What ever happened to Canadian environmental law?



Three writers from York University's Osgoode Hall Law School* have prepared a thought provoking examination of Canadian environmental law to explain why they believe Canada has become a laggard in both legal reform and environmental performance.

The authors, Associate Professor Stepan Wood, Law Student Georgia Tanner and Professor Benjamin J. Richardson, compare recent developments in Canadian environmental jurisprudence with the seemingly progressive initiatives of the 1970s, and argue there is considerable room for Canadian governments to adopt more robust methods of environmental law, including following pioneering reforms advanced in other countries.

During the 1970s and 1980s, Canada was known internationally for its leadership in environmental law reform and progressive stance on environmental matters. Trail-blazing accomplishments, such as the Berger Inquiry into the Mackenzie Valley Pipeline, the Ontario Environmental Assessment Board, 'round tables' on environment and economy, and comprehensive land claims agreements with Aboriginal peoples impressed policy-makers and scholars worldwide.

Indeed, they argue, Canada was known as an environmental law 'exporter,' setting precedents for other countries and taking a leadership role in international environmental diplomacy.

But Canada's reputation has waned in recent decades, according to the authors. Canada is now viewed as a laggard in both policy innovation and environmental performance, they argue and is better known today for inaction and obstruction on such issues as climate change.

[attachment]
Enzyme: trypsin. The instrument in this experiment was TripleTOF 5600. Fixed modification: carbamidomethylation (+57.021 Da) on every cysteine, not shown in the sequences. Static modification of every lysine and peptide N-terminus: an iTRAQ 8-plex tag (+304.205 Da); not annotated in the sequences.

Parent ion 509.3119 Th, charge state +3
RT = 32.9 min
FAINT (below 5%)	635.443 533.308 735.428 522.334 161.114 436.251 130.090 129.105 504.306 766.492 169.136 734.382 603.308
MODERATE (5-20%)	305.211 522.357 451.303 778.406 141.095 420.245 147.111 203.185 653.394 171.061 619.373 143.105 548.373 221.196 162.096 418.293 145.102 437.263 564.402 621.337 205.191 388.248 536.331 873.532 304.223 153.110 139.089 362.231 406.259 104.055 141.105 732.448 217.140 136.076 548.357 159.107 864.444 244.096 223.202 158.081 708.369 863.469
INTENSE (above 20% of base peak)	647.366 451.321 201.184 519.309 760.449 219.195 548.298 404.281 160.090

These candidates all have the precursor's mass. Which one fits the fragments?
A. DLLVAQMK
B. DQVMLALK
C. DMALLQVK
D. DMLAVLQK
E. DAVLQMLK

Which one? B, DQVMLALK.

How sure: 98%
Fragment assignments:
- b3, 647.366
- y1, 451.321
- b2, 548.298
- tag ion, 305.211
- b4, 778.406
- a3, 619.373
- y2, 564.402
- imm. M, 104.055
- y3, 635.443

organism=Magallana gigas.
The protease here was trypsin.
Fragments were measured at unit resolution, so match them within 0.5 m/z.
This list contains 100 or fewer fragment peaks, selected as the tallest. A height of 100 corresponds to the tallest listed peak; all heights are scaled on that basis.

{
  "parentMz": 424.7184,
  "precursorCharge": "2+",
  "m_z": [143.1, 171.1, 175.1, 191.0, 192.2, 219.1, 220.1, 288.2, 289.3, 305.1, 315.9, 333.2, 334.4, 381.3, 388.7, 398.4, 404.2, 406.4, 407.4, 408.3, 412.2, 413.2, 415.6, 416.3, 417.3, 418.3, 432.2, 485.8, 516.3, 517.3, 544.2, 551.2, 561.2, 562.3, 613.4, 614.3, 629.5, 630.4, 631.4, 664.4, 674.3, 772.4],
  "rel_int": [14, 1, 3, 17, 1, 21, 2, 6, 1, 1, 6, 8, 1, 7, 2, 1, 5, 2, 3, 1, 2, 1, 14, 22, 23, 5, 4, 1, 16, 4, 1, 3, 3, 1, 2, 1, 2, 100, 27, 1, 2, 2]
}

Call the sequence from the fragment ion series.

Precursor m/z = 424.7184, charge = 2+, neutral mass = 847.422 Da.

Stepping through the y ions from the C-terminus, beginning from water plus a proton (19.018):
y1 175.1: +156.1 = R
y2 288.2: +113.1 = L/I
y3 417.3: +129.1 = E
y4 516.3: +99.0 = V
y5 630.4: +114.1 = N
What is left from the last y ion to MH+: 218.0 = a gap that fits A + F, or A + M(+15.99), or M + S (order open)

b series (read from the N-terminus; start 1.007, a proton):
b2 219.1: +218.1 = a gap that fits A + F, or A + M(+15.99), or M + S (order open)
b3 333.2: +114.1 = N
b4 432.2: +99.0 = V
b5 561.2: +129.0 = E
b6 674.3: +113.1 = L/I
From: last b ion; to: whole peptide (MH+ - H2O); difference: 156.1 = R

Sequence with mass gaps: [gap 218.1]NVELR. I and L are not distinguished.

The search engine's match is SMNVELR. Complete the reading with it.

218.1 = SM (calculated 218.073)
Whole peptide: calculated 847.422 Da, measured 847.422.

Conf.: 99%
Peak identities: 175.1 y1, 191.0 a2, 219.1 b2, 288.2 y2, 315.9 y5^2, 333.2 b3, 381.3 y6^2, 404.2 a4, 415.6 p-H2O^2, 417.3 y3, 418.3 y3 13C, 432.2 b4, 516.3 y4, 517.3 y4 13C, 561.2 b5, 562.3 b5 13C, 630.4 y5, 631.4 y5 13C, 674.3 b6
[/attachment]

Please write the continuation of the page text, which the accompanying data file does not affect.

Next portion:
The article does not base these judgments on a systematic attempt to quantify Canada's environmental record. Rather it focuses instead on developments in Canada's legal and policy frameworks at all levels of government.

One reason they suggest for the apparent stagnation of Canadian environmental law is the distinctive structure of Canada's economy. Primary industries, including agriculture, forestry, mining, and oil and gas have long been a bulwark of Canada's economy and have been very effective at shaping the public policy agenda around itself,' conclude the authors.

They suggest that despite the rhetoric of business and political elites about turning Canada into a 'knowledge-based economy' anchored on financial services, higher education, science and technology development, the Canadian economy still relies heavily on these 'old' industries.

In the face of federal government inaction on climate change, argue the authors, other actors have taken up the initiative. A case in point is the Kyoto Protocol Implementation Act (KPIA), an Opposition Party initiative that was passed in 2007 which requires Ottawa to publish a plan specifying how Canada would meet its GHG emission reduction obligations under the Kyoto Protocol.

Even more telling, the article suggests, is the fact that real action on GHG emissions reductions and promotion of green energy has shifted to the provinces. Québec introduced North America's first (modest) carbon tax in 2007, followed by a more substantial tax in British Columbia in 2008.

The BC tax was part of an ambitious package of climate change-related policies including tougher-than-Kyoto GHG reduction targets, a cap-and-trade system, a carbon-neutral electricity generation system, 100 percent carbon capture and storage for coal-fired power plants, and adoption of California's low carbon fuel and GHG tailpipe emission standards. Ontario and Quebec have also enacted cap-and-trade legislation.